In terms of Paul McCartney songs, ‘Eleanor Rigby’ ranks at the very top of the pile. One of The Beatles’ more art-inclined pieces of music, the flecks of the baroque era that it contains, courtesy of the atmospheric, swooning string section, confirmed it as a highlight of 1966’s Revolver.
Unsurprisingly, the song set the scene for rock striving for a more expansive creative palette and preceded future juggernauts such as Led Zeppelin’s ‘Kashmir’. It’s an aural representation of just how forward-thinking McCartney and his bandmates were at the time, incrementally refuting each established musical tradition.
Famously, when McCartney penned the lyrics for ‘Eleanor Rigby’, which include the timeless refrain, “Ah, look at all the lonely people”, his songwriting partner John Lennon was impressed. However, the version of the song that Paul presented to Lennon was quickly changed, all because of his father.
Over the years, McCartney has explained that he performed an early version of the songs whilst he was taking music lessons as an adult. Recalling how he wrote the ‘Eleanor Rigby’ in a 2021 piece for The New Yorker, McCartney said that he was dating the actor Jane Asher at the time and that her mother had arranged piano lessons for him, and it was during these sessions that he formed the earliest arrangement of the track.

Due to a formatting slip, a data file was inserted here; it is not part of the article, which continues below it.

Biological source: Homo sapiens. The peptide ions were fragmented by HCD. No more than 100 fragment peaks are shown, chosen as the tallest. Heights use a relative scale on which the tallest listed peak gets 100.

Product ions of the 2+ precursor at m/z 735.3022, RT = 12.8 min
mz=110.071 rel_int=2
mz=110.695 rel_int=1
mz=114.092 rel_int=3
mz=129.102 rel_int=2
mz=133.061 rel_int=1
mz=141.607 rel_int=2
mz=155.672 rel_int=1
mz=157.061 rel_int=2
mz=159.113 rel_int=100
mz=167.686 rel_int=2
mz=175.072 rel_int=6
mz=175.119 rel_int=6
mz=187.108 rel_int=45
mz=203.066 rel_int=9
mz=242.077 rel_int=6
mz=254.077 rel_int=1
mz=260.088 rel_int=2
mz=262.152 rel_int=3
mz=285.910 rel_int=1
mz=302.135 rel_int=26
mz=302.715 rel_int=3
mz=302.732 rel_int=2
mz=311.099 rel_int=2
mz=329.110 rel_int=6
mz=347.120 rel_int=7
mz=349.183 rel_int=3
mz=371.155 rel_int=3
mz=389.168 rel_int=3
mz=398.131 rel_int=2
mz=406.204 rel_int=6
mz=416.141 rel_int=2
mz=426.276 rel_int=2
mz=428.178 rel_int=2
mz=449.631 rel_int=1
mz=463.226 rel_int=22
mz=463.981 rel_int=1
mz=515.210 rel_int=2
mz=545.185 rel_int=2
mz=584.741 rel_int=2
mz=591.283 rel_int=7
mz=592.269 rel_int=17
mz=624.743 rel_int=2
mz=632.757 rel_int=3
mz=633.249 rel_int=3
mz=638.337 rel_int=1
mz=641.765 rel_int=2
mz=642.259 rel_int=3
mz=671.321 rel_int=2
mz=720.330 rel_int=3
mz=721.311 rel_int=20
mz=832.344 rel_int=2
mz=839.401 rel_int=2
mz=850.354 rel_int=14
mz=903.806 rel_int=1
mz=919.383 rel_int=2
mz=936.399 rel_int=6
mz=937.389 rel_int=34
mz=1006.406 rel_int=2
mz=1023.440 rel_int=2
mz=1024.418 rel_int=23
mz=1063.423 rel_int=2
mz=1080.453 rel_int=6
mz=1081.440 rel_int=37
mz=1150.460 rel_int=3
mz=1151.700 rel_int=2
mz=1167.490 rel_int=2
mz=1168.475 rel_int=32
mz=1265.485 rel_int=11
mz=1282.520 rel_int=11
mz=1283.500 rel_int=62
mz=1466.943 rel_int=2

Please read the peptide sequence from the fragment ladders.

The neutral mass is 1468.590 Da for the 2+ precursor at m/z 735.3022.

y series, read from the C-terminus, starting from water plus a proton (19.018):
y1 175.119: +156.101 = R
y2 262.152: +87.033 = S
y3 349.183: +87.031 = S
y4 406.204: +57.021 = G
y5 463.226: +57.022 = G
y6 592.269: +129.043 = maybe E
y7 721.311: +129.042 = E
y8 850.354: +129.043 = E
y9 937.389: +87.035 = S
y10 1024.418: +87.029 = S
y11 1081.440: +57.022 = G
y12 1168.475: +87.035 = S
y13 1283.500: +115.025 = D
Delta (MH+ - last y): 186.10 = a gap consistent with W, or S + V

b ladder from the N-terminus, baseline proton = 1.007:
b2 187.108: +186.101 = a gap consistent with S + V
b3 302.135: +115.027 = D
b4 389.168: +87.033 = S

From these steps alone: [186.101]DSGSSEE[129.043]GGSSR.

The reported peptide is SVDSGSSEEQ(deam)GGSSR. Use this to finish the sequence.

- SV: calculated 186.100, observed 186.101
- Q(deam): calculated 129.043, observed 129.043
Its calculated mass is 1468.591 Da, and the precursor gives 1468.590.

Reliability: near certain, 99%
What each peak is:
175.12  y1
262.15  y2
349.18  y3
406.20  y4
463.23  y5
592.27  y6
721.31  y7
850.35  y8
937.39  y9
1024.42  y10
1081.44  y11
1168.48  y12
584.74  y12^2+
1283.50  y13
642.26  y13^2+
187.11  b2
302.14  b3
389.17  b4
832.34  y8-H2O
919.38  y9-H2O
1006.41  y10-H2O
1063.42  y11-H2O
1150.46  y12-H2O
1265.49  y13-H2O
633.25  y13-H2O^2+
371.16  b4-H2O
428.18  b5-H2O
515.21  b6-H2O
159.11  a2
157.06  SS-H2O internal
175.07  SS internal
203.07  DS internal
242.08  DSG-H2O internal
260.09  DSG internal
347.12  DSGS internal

“When I was in my early 20s, Jane’s mum, Margaret, organised lessons for me with someone from the Guildhall School of Music and Drama, where she worked,” Paul said. “I even played ‘Eleanor Rigby’ on piano for the teacher, but this was before I had the words. At the time, I was just blocking out the lyrics and singing ‘Ola Na Tungee’ over vamped E-minor chords. I don’t remember the teacher being all that impressed. The teacher just wanted to hear me play even more scales, so that put an end to the lessons.”
When the time came for McCartney to show Lennon the lyrics for ‘Eleanor Rigby’, he realised that one section which mentioned his father had to change as it made him very uncomfortable. He eventually altered the line ‘Father McCartney’ to ‘Father McKenzie’, and thus the song was finally ready to become one of the band’s most lauded pieces. McCartney was delighted with its final form, as he believed he’d reached new heights with his songwriting, and he wasn’t wrong.
“Initially, the priest was ‘Father McCartney’, because it had the right number of syllables,” Paul revealed. “I took the song to John at around that point, and I remember playing it to him, and he said, ‘That’s great, Father McCartney’. He loved it. I wasn’t really comfortable with it, because it’s my dad — my father McCartney — so I literally got out the phone book and went on from ‘McCartney’ to ‘McKenzie’.”